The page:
This bottle-gourd preparation is mellow, spicy, and nutty, all at the same time.

Lau’er ghonto is a dry, hot-and-spicy curry that is prepared by steaming the bottle gourd in its own juices. This dish benefits from a low-and-slow cooking method, which really helps draw out all the flavours of the lau. The vegetable is to be cut into about 3-mm-wide matchsticks. Larger pieces will not only fail to yield curry of the desired texture, but will also prevent the seasoning and spices from entering the lau. Throughout the cooking process, keep the heat low and the pan covered. Stir occasionally to ensure that the lau doesn’t stick to the pan. In this version of the lau’er ghonto, besides the usual suspects (ginger, cumin powder, garam masala, etc.), we have also added some roasted moong dal and fried dal’er bori. Both of these lend the preparation an amazing nutty undertone, along with a subtle bit of crunch. This dish can be absolutely delightful if prepared right.


COOKING TIME 60 minutes
YIELDS 4 servings


Ingredients

Quantity Ingredient
700 g Lau (bottle gourd)
10 g Moong dal
4 pcs Dal’er bori
15 g Mustard oil
1 pc Dried red chilli
1 pc Bay leaf
1 pc Cardamom
1 pc Cinnamon
1 pc Clove
¼ tsp Cumin seeds
10 g Ginger paste
2 g Turmeric powder
2 g Cumin powder
2 pcs Green chillies (slit)
8 g Salt
16 g Sugar
6 g Coriander leaves (finely chopped)
6 g Ghee

Equipment

  • Kadai | frying pan
  • Lid for cooking vessel
  • Khunti | long spatula

Appliances

  • Stove

Method

  1. Divide the bottle gourd into 6–8 cm segments and remove its skin. Now, cut each segment into slices, 3 mm wide. Then bunch up about 3–4 of the slices at a time, and further cut them into matchsticks, 3 mm wide.
  2. In a small bowl, make a paste by mixing the ginger, turmeric, cumin powder, and 25 g water. Set aside.
  3. In a pan set on medium flame, add the moong dal.
  4. Dry-roast the dal, stirring continuously, till it changes colour to a pinkish-brown. This should take about 4 minutes.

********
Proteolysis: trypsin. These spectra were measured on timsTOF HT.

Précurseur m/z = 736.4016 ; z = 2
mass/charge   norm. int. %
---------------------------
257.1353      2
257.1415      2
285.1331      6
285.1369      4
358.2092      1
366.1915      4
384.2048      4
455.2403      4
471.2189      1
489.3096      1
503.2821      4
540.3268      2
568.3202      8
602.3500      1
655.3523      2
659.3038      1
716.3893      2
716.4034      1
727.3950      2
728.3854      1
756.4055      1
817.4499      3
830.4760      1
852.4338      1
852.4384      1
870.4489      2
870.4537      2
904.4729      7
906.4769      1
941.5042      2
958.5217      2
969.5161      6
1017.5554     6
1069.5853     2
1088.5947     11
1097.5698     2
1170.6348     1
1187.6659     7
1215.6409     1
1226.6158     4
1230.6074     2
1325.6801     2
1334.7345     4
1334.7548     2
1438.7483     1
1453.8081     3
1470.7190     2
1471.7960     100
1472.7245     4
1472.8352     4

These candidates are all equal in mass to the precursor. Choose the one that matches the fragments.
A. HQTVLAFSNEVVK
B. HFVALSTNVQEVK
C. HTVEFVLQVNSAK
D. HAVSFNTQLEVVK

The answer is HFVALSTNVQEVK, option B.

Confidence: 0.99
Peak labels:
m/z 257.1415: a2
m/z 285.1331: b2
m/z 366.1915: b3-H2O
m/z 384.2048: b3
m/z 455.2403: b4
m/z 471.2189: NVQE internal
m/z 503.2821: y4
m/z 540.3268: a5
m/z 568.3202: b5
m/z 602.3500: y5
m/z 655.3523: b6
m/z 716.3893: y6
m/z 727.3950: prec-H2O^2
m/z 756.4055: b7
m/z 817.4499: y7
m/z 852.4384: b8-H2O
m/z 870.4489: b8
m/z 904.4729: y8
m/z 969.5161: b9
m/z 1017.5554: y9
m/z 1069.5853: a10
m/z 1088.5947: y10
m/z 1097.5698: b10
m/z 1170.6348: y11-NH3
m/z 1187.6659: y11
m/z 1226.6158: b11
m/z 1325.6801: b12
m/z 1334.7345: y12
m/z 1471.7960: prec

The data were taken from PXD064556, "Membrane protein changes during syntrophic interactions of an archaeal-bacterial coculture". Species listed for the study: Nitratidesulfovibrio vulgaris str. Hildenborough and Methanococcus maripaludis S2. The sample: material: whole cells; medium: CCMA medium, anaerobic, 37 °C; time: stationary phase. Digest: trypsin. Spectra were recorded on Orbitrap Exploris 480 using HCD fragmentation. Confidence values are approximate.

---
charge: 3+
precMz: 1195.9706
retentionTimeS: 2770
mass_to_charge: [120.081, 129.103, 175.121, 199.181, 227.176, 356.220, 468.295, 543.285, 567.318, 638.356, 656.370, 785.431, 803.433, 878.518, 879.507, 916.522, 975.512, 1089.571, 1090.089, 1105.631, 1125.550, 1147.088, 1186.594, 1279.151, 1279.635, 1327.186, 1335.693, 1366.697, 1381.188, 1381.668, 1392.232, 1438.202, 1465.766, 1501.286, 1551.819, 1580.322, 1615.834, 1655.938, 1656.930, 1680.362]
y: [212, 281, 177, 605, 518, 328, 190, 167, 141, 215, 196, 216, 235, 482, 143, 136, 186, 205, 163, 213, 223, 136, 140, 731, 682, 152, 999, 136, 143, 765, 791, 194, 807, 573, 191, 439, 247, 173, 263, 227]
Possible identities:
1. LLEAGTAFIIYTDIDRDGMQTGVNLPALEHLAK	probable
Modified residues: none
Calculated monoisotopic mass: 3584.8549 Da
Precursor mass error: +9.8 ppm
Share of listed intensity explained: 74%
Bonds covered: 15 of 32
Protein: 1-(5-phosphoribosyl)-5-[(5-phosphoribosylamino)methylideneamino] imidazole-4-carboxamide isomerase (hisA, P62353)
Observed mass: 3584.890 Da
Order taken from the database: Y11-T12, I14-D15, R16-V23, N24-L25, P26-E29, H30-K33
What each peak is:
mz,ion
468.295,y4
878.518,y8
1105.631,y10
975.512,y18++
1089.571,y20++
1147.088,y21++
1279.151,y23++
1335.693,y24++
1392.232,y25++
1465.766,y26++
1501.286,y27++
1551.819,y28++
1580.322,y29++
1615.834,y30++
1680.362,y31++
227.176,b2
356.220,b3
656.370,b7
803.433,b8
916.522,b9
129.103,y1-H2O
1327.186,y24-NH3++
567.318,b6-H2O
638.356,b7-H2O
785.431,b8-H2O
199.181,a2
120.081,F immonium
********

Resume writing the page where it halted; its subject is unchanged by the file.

5. Once the dal is roasted, remove it from the pan, and set aside for later.
  6. To the same pan set on medium heat, add 15 g mustard oil.
  7. Once the oil has started to smoke lightly and changed colour to a pale yellow, add in the dal’er bori.
  8. Fry the boris till they turn golden. Drain from the oil and set aside for later.
  9. Temper the same oil with the dried red chilli, bay leaf, cardamom, cinnamon, clove, and cumin seeds.
  10. Once the whole spices have started crackling, add the ginger-turmeric-cumin paste that we prepared earlier.
  11. Fry the spices till they release oil (about 4 minutes). You may add an additional 25 g water to the pan if the spices turn dry and start to stick to the bottom of the pan.
  12. Once the spices have fried, add in the roasted moong dal and cook everything for 2 minutes.
  13. Then add all the shredded lau, along with the salt. Mix till the vegetable is coated with the spices.
  14. Cover the pan and let the lau steam for a good 20 minutes. During this time, the salt will help draw the moisture from the gourd and soften it. Don’t forget to stir occasionally to ensure that the lau doesn’t stick to the pan.
  15. Once the gourd is soft, add the sugar and slit green chillies. Cover and cook for another 8 minutes.
  16. Break the fried bori into shards and add them to the pan, along with freshly chopped coriander leaves. Cook everything for about 4 minutes before garnishing with ghee.

Served with